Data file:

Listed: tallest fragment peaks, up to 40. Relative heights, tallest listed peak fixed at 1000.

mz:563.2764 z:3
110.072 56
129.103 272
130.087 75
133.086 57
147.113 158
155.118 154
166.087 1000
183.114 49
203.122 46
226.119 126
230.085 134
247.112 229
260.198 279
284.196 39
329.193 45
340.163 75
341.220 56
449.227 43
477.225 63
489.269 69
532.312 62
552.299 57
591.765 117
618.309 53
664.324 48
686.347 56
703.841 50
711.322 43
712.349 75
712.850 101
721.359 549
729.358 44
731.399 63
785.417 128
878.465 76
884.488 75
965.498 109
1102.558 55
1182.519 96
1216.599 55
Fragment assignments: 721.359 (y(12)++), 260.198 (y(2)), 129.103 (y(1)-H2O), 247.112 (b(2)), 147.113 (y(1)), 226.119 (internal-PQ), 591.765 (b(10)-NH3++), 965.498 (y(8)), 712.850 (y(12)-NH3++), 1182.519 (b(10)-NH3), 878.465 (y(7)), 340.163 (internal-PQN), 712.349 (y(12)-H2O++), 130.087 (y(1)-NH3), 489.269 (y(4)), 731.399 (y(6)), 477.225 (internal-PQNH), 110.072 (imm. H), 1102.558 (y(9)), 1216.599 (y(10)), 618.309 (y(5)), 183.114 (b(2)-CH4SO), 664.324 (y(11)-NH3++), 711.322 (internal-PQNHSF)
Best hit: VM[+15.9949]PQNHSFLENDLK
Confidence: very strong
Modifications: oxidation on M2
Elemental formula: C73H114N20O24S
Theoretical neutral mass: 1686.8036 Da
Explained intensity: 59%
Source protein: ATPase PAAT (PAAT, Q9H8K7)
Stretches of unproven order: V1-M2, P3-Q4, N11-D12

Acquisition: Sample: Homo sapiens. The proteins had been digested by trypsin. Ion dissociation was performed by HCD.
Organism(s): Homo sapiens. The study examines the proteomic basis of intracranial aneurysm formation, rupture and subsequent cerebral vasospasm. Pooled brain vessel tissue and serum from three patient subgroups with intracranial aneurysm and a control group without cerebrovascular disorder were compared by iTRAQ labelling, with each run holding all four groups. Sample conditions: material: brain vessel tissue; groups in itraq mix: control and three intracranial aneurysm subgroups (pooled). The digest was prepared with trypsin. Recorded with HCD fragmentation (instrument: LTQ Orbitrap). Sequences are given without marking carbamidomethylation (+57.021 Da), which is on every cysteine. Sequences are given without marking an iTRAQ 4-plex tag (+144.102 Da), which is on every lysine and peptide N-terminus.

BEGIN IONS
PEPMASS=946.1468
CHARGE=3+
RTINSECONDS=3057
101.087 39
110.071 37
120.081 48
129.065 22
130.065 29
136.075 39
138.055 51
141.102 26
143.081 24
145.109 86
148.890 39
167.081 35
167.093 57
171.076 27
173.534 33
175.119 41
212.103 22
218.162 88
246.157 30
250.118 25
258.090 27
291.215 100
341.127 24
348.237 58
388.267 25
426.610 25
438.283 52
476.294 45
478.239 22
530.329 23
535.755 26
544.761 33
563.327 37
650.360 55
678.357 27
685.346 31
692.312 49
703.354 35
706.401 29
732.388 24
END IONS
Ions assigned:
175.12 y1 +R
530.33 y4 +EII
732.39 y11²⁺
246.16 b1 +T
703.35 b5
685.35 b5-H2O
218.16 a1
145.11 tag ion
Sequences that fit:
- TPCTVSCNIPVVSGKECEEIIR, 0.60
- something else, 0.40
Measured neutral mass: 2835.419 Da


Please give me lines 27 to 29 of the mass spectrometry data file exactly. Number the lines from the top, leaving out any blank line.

664.324 48
686.347 56
703.841 50